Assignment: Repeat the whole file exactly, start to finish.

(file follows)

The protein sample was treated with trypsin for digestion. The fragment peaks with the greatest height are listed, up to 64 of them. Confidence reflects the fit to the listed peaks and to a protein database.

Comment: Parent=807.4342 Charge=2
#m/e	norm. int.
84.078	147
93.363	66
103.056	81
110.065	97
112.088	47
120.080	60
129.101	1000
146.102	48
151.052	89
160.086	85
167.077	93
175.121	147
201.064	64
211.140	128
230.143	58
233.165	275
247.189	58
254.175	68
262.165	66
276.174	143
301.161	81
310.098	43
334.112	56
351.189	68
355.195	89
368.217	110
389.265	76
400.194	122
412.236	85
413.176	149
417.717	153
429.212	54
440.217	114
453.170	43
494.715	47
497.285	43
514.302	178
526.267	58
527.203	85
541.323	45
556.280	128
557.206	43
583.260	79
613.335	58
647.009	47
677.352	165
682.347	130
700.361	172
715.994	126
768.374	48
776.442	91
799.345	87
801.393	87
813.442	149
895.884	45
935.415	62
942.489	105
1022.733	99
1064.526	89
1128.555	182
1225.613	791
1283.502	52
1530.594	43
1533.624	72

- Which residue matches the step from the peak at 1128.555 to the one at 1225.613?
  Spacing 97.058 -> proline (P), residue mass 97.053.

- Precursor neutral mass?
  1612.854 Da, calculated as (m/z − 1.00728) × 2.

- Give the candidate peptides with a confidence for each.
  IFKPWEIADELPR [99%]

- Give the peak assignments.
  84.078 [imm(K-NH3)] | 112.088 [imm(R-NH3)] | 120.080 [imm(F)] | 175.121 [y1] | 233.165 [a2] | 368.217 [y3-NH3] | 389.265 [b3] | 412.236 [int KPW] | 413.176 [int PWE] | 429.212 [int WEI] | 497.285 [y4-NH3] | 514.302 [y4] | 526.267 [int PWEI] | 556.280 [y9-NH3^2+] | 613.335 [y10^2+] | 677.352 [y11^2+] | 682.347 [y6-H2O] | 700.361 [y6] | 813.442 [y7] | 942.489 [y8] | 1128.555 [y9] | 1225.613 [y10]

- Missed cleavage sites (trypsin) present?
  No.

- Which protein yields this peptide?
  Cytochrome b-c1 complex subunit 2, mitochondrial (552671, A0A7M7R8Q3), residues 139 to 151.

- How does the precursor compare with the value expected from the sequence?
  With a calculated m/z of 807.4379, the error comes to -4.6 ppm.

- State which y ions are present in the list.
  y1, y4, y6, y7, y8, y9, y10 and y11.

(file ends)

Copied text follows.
The protein sample was treated with trypsin for digestion. The fragment peaks with the greatest height are listed, up to 64 of them. Confidence reflects the fit to the listed peaks and to a protein database.

Comment: Parent=807.4342 Charge=2
#m/e	norm. int.
84.078	147
93.363	66
103.056	81
110.065	97
112.088	47
120.080	60
129.101	1000
146.102	48
151.052	89
160.086	85
167.077	93
175.121	147
201.064	64
211.140	128
230.143	58
233.165	275
247.189	58
254.175	68
262.165	66
276.174	143
301.161	81
310.098	43
334.112	56
351.189	68
355.195	89
368.217	110
389.265	76
400.194	122
412.236	85
413.176	149
417.717	153
429.212	54
440.217	114
453.170	43
494.715	47
497.285	43
514.302	178
526.267	58
527.203	85
541.323	45
556.280	128
557.206	43
583.260	79
613.335	58
647.009	47
677.352	165
682.347	130
700.361	172
715.994	126
768.374	48
776.442	91
799.345	87
801.393	87
813.442	149
895.884	45
935.415	62
942.489	105
1022.733	99
1064.526	89
1128.555	182
1225.613	791
1283.502	52
1530.594	43
1533.624	72

- Which residue matches the step from the peak at 1128.555 to the one at 1225.613?
  Spacing 97.058 -> proline (P), residue mass 97.053.

- Precursor neutral mass?
  1612.854 Da, calculated as (m/z − 1.00728) × 2.

- Give the candidate peptides with a confidence for each.
  IFKPWEIADELPR [99%]

- Give the peak assignments.
  84.078 [imm(K-NH3)] | 112.088 [imm(R-NH3)] | 120.080 [imm(F)] | 175.121 [y1] | 233.165 [a2] | 368.217 [y3-NH3] | 389.265 [b3] | 412.236 [int KPW] | 413.176 [int PWE] | 429.212 [int WEI] | 497.285 [y4-NH3] | 514.302 [y4] | 526.267 [int PWEI] | 556.280 [y9-NH3^2+] | 613.335 [y10^2+] | 677.352 [y11^2+] | 682.347 [y6-H2O] | 700.361 [y6] | 813.442 [y7] | 942.489 [y8] | 1128.555 [y9] | 1225.613 [y10]

- Missed cleavage sites (trypsin) present?
  No.

- Which protein yields this peptide?
  Cytochrome b-c1 complex subunit 2, mitochondrial (552671, A0A7M7R8Q3), residues 139 to 151.

- How does the precursor compare with the value expected from the sequence?
  With a calculated m/z of 807.4379, the error comes to -4.6 ppm.

- State which y ions are present in the list.
  y1, y4, y6, y7, y8, y9, y10 and y11.